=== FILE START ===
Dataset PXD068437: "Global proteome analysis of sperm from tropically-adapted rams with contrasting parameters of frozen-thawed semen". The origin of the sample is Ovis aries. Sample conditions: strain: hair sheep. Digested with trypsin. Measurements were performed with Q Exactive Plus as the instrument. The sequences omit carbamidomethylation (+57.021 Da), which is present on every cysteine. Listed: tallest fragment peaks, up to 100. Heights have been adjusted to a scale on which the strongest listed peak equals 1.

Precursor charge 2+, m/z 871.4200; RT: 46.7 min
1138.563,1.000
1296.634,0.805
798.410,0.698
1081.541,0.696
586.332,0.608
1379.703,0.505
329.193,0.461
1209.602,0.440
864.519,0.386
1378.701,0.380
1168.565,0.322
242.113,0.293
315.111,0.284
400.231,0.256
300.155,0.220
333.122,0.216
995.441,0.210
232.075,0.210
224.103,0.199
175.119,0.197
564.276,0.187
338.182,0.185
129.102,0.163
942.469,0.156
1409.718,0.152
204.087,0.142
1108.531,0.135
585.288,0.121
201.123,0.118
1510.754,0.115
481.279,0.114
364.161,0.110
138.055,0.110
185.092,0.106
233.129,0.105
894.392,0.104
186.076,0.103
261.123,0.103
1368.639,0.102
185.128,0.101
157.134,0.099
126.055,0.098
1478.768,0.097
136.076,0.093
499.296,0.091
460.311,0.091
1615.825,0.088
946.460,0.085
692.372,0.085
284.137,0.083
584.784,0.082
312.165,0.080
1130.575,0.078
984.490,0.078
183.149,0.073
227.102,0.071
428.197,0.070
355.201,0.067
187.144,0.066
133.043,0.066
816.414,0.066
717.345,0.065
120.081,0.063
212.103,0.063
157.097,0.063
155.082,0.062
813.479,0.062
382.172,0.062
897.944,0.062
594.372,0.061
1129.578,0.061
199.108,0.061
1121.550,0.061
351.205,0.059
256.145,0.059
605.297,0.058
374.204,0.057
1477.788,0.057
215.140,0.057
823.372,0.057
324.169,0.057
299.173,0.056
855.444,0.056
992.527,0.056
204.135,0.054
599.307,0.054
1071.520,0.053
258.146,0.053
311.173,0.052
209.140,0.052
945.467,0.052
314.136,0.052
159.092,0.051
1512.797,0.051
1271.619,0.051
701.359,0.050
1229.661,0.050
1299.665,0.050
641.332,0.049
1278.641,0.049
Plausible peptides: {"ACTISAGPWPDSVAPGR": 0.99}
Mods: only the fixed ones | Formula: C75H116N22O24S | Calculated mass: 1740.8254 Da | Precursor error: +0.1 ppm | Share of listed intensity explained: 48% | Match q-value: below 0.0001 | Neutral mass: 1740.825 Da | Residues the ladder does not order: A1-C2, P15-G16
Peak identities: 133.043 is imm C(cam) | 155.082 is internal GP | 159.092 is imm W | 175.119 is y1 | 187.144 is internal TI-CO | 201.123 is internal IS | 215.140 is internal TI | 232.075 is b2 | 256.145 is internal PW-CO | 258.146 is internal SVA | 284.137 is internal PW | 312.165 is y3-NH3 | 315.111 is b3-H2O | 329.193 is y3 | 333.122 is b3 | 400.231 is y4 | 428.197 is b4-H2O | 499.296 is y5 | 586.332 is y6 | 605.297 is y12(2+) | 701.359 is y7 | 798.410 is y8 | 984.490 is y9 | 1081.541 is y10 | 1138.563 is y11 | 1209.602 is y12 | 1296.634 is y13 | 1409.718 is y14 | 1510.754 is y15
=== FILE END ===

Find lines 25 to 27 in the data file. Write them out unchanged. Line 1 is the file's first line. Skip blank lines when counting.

129.102,0.163
942.469,0.156
1409.718,0.152